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on 2 May 2011
Though the book is aimed primarily at those interested in so-called "dry" or matte glazes, it contains a wealth of information on glaze components and how they interact with each other to form a hard colored coating on clay. The first half of the book discusses more general topics such as what makes glazes matte versus glassy; how glazes are applied; the safety considerations involved in the mixing, applying and firing of glazes; and the differences between a glaze, an engobe and a slip. The rest of the book is separated into chapters based on the base element used in the glazes they discuss (for example, sodium, potassium, boron, calcium, barium, and many more). These latter chapters are more technical in nature and much of the information is beyond my ken at present. Nevertheless, they do provide a good overview of the different possible glaze elements; their effects on glazes; and their interactions with different metallic coloring oxides.

So, if matte glazes are of interest to you, then this book is a required purchase. If, like me, you just want to increase your knowledge of glazes in general, then this book is also quite valuable. If nothing else, the book is filled with photographs of luscious ceramic works by a variety of artists, and includes the recipes they used to produce the amazing finishes on those works as well as pages of photographs of test tiles fired using those recipes.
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on 18 May 2010
Being a sculptural ceramicist I am always looking for glazes that are dry, and this is the first book in this series that contains a step by step approach to these glazes. It also illustrates how you can go about developing your own dry glazes. Very comprehensive and will be useful to me for many years to come.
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on 9 December 2010
Jeremy Jernegan has written the definitive book on dry glazes. The recipes that I have tried have all worked for me (although admittedly some were different from how they looked in the book)and the matteness of the glazes allows colours and textures to take centre stage, something that shiny glazes can mask or distract from. If you make sculptural or studio ceramics, these glazes may be just the thing you are looking for to embellish without overwhelming. Most of them look unsuitable for domestic ware owing to the ingredients and the finished textures but they remain some of the most eye catching glazes for the studio potter. I have found them to work better with stoneware than porcelain and if you stain the clay with oxides, they have a very satisfying way of bleeding through the glazes, adding to the final effect of the piece.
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TOP 100 REVIEWERon 19 January 2010
This is a useful ceramics handbook for all those wishing to understand and use dry glazes. Often used in sculpture, dry glazes add texture. It looks at all types of dry glaze and is amply illustrated with examples of work. Includes formulas to achieve effects. This is a comprehensive book, part of A&C Black's acclaimed Handbook Series.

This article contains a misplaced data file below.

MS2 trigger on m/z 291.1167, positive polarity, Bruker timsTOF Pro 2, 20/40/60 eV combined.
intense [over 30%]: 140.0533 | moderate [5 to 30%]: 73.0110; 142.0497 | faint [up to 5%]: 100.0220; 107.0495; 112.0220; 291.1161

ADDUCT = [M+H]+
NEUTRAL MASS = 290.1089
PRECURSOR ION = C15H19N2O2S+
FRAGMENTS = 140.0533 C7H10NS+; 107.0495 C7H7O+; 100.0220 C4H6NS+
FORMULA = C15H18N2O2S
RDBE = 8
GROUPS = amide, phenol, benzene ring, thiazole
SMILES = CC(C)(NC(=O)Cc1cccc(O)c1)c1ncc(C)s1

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VINE VOICEon 15 November 2015
One of the things that annoys me the most about many books on glazes, is that they usually concentrate on high firing, with very little for those who chose for one reason or another not to high fire. It's almost as though unless you fire to mid or high stoneware temperatures, you can't be a 'serious' ceramic artist.

The good news for me personally, is that this book includes plenty of recipes for both ends of the temperature spectrum. I was particularly looking for dry crawl glazes, and have referred to this book again and again for advice. There are detailed descriptions of each glaze, with illustrations, and most importantly they actually work! I also appreciated the selection of work from artists which show combinations of glazes from the book, sometimes with surprising results. I don't know of any other book exclusively devoted to dry glazes - and even if they exist it would be hard to beat this very useful and interesting handbook. It is everything other reviewers have said and more.

The author must have undertaken a vast amount of experimentation and research in order to compile the book, and I certainly felt as though I was getting my money's worth (which is definitely not always the case). There is absolutely no padding or pages wasted with large illustrations of
materials or equipment - again we have all seen this before and it is infuriating. The book is very much to the point and concentrates on what it is supposed to do.

A very worthwhile buy whatever your level of experience, and a must for those interested in the alchemy and effects of dry glazes.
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on 17 January 2015
excellent for making ur own dry glazes, makes u feel like an alchemist! beautiful blue mottled glaze that is dry at 1000 degrees fires but melts to shiny if started at 1100 degrees. well worth buying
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on 24 August 2014
Lots of glaze recipes. American though so some of the ingredients are a bit different if you live in a different country. Very informative though. Techniques too which is good.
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on 2 January 2015
Very interesting book with great pieces of information and inspiring tip's :D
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on 24 August 2015
a gift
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